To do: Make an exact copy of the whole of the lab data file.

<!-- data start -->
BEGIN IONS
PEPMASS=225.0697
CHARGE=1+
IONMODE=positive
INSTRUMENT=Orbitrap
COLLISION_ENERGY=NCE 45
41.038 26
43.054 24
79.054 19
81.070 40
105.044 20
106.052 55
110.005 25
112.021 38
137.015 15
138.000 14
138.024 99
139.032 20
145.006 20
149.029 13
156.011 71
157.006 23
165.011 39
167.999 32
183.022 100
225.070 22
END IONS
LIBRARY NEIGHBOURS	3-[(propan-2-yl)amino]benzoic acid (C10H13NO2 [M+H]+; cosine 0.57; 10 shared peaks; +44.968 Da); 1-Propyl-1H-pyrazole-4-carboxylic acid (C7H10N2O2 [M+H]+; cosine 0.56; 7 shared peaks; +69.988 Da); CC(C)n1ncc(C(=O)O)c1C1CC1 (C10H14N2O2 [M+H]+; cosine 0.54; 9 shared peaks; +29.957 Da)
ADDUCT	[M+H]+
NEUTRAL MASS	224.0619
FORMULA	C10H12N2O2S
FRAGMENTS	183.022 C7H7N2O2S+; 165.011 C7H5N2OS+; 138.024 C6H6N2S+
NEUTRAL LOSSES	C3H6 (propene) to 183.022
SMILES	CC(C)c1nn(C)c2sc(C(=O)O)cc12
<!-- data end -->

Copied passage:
BEGIN IONS
PEPMASS=225.0697
CHARGE=1+
IONMODE=positive
INSTRUMENT=Orbitrap
COLLISION_ENERGY=NCE 45
41.038 26
43.054 24
79.054 19
81.070 40
105.044 20
106.052 55
110.005 25
112.021 38
137.015 15
138.000 14
138.024 99
139.032 20
145.006 20
149.029 13
156.011 71
157.006 23
165.011 39
167.999 32
183.022 100
225.070 22
END IONS
LIBRARY NEIGHBOURS	3-[(propan-2-yl)amino]benzoic acid (C10H13NO2 [M+H]+; cosine 0.57; 10 shared peaks; +44.968 Da); 1-Propyl-1H-pyrazole-4-carboxylic acid (C7H10N2O2 [M+H]+; cosine 0.56; 7 shared peaks; +69.988 Da); CC(C)n1ncc(C(=O)O)c1C1CC1 (C10H14N2O2 [M+H]+; cosine 0.54; 9 shared peaks; +29.957 Da)
ADDUCT	[M+H]+
NEUTRAL MASS	224.0619
FORMULA	C10H12N2O2S
FRAGMENTS	183.022 C7H7N2O2S+; 165.011 C7H5N2OS+; 138.024 C6H6N2S+
NEUTRAL LOSSES	C3H6 (propene) to 183.022
SMILES	CC(C)c1nn(C)c2sc(C(=O)O)cc12